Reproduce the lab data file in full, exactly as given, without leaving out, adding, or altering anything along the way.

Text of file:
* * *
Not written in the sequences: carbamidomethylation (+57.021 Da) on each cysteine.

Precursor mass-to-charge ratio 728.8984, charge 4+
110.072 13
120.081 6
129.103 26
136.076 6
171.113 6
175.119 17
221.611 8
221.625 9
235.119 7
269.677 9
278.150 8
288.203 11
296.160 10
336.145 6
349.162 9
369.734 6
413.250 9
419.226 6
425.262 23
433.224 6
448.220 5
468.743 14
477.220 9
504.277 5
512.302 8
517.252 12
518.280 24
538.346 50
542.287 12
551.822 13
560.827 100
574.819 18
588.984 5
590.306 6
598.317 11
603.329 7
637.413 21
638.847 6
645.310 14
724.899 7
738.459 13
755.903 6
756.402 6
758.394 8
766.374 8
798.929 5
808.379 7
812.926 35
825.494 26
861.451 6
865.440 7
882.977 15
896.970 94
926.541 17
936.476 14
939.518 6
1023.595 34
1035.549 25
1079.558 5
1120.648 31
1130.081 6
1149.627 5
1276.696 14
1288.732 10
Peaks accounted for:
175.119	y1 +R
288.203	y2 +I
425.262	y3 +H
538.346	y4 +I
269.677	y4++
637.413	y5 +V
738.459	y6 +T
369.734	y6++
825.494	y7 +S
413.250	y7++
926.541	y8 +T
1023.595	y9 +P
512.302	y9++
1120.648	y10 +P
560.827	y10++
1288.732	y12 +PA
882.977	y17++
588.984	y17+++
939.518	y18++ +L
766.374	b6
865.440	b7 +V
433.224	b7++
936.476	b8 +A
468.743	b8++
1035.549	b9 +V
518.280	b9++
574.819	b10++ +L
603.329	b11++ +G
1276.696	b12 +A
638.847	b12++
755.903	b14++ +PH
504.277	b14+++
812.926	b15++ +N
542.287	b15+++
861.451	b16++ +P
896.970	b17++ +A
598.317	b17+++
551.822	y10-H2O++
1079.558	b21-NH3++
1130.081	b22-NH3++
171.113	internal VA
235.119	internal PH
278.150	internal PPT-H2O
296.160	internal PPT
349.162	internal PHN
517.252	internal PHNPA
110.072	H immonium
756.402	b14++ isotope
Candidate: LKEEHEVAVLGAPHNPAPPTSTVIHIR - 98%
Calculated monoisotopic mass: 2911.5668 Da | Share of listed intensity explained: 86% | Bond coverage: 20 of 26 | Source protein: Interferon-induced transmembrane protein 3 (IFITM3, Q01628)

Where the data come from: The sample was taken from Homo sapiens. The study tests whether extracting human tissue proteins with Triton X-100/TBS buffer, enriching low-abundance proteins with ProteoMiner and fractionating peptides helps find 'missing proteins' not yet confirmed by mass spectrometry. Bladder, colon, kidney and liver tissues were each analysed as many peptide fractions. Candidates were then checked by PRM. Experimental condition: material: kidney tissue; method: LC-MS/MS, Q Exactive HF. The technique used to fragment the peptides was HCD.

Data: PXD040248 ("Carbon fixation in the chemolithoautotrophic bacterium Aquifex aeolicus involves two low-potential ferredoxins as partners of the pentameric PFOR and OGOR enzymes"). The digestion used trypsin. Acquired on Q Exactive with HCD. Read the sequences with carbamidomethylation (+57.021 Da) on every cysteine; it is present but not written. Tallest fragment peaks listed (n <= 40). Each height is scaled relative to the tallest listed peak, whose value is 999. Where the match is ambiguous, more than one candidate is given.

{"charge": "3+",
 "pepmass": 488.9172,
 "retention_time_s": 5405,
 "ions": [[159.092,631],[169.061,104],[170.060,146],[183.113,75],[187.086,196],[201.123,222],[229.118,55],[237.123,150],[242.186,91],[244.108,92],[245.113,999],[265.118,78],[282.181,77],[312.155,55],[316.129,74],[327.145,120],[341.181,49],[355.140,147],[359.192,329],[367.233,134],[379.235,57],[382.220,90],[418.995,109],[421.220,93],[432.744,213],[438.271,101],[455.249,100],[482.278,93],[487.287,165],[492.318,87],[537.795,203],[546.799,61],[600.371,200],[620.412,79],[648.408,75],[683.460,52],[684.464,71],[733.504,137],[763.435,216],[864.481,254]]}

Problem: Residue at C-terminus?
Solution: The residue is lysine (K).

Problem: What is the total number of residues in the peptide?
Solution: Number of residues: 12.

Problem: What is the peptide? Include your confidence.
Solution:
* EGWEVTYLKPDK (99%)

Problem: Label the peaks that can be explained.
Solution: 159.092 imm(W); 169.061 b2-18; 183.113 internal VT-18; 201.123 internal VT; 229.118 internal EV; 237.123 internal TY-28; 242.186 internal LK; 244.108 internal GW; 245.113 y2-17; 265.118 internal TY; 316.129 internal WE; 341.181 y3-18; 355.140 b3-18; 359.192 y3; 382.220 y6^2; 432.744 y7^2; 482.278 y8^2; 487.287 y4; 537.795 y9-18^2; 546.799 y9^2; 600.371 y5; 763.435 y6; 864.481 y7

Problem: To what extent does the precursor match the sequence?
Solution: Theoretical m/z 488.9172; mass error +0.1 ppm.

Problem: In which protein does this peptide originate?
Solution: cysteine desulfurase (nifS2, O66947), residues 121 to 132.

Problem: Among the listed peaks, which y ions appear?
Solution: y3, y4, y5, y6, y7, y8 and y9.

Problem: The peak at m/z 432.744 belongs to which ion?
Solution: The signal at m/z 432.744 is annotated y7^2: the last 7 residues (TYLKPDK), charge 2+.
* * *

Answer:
Not written in the sequences: carbamidomethylation (+57.021 Da) on each cysteine.

Precursor mass-to-charge ratio 728.8984, charge 4+
110.072 13
120.081 6
129.103 26
136.076 6
171.113 6
175.119 17
221.611 8
221.625 9
235.119 7
269.677 9
278.150 8
288.203 11
296.160 10
336.145 6
349.162 9
369.734 6
413.250 9
419.226 6
425.262 23
433.224 6
448.220 5
468.743 14
477.220 9
504.277 5
512.302 8
517.252 12
518.280 24
538.346 50
542.287 12
551.822 13
560.827 100
574.819 18
588.984 5
590.306 6
598.317 11
603.329 7
637.413 21
638.847 6
645.310 14
724.899 7
738.459 13
755.903 6
756.402 6
758.394 8
766.374 8
798.929 5
808.379 7
812.926 35
825.494 26
861.451 6
865.440 7
882.977 15
896.970 94
926.541 17
936.476 14
939.518 6
1023.595 34
1035.549 25
1079.558 5
1120.648 31
1130.081 6
1149.627 5
1276.696 14
1288.732 10
Peaks accounted for:
175.119	y1 +R
288.203	y2 +I
425.262	y3 +H
538.346	y4 +I
269.677	y4++
637.413	y5 +V
738.459	y6 +T
369.734	y6++
825.494	y7 +S
413.250	y7++
926.541	y8 +T
1023.595	y9 +P
512.302	y9++
1120.648	y10 +P
560.827	y10++
1288.732	y12 +PA
882.977	y17++
588.984	y17+++
939.518	y18++ +L
766.374	b6
865.440	b7 +V
433.224	b7++
936.476	b8 +A
468.743	b8++
1035.549	b9 +V
518.280	b9++
574.819	b10++ +L
603.329	b11++ +G
1276.696	b12 +A
638.847	b12++
755.903	b14++ +PH
504.277	b14+++
812.926	b15++ +N
542.287	b15+++
861.451	b16++ +P
896.970	b17++ +A
598.317	b17+++
551.822	y10-H2O++
1079.558	b21-NH3++
1130.081	b22-NH3++
171.113	internal VA
235.119	internal PH
278.150	internal PPT-H2O
296.160	internal PPT
349.162	internal PHN
517.252	internal PHNPA
110.072	H immonium
756.402	b14++ isotope
Candidate: LKEEHEVAVLGAPHNPAPPTSTVIHIR - 98%
Calculated monoisotopic mass: 2911.5668 Da | Share of listed intensity explained: 86% | Bond coverage: 20 of 26 | Source protein: Interferon-induced transmembrane protein 3 (IFITM3, Q01628)

Where the data come from: The sample was taken from Homo sapiens. The study tests whether extracting human tissue proteins with Triton X-100/TBS buffer, enriching low-abundance proteins with ProteoMiner and fractionating peptides helps find 'missing proteins' not yet confirmed by mass spectrometry. Bladder, colon, kidney and liver tissues were each analysed as many peptide fractions. Candidates were then checked by PRM. Experimental condition: material: kidney tissue; method: LC-MS/MS, Q Exactive HF. The technique used to fragment the peptides was HCD.

Data: PXD040248 ("Carbon fixation in the chemolithoautotrophic bacterium Aquifex aeolicus involves two low-potential ferredoxins as partners of the pentameric PFOR and OGOR enzymes"). The digestion used trypsin. Acquired on Q Exactive with HCD. Read the sequences with carbamidomethylation (+57.021 Da) on every cysteine; it is present but not written. Tallest fragment peaks listed (n <= 40). Each height is scaled relative to the tallest listed peak, whose value is 999. Where the match is ambiguous, more than one candidate is given.

{"charge": "3+",
 "pepmass": 488.9172,
 "retention_time_s": 5405,
 "ions": [[159.092,631],[169.061,104],[170.060,146],[183.113,75],[187.086,196],[201.123,222],[229.118,55],[237.123,150],[242.186,91],[244.108,92],[245.113,999],[265.118,78],[282.181,77],[312.155,55],[316.129,74],[327.145,120],[341.181,49],[355.140,147],[359.192,329],[367.233,134],[379.235,57],[382.220,90],[418.995,109],[421.220,93],[432.744,213],[438.271,101],[455.249,100],[482.278,93],[487.287,165],[492.318,87],[537.795,203],[546.799,61],[600.371,200],[620.412,79],[648.408,75],[683.460,52],[684.464,71],[733.504,137],[763.435,216],[864.481,254]]}

Problem: Residue at C-terminus?
Solution: The residue is lysine (K).

Problem: What is the total number of residues in the peptide?
Solution: Number of residues: 12.

Problem: What is the peptide? Include your confidence.
Solution:
* EGWEVTYLKPDK (99%)

Problem: Label the peaks that can be explained.
Solution: 159.092 imm(W); 169.061 b2-18; 183.113 internal VT-18; 201.123 internal VT; 229.118 internal EV; 237.123 internal TY-28; 242.186 internal LK; 244.108 internal GW; 245.113 y2-17; 265.118 internal TY; 316.129 internal WE; 341.181 y3-18; 355.140 b3-18; 359.192 y3; 382.220 y6^2; 432.744 y7^2; 482.278 y8^2; 487.287 y4; 537.795 y9-18^2; 546.799 y9^2; 600.371 y5; 763.435 y6; 864.481 y7

Problem: To what extent does the precursor match the sequence?
Solution: Theoretical m/z 488.9172; mass error +0.1 ppm.

Problem: In which protein does this peptide originate?
Solution: cysteine desulfurase (nifS2, O66947), residues 121 to 132.

Problem: Among the listed peaks, which y ions appear?
Solution: y3, y4, y5, y6, y7, y8 and y9.

Problem: The peak at m/z 432.744 belongs to which ion?
Solution: The signal at m/z 432.744 is annotated y7^2: the last 7 residues (TYLKPDK), charge 2+.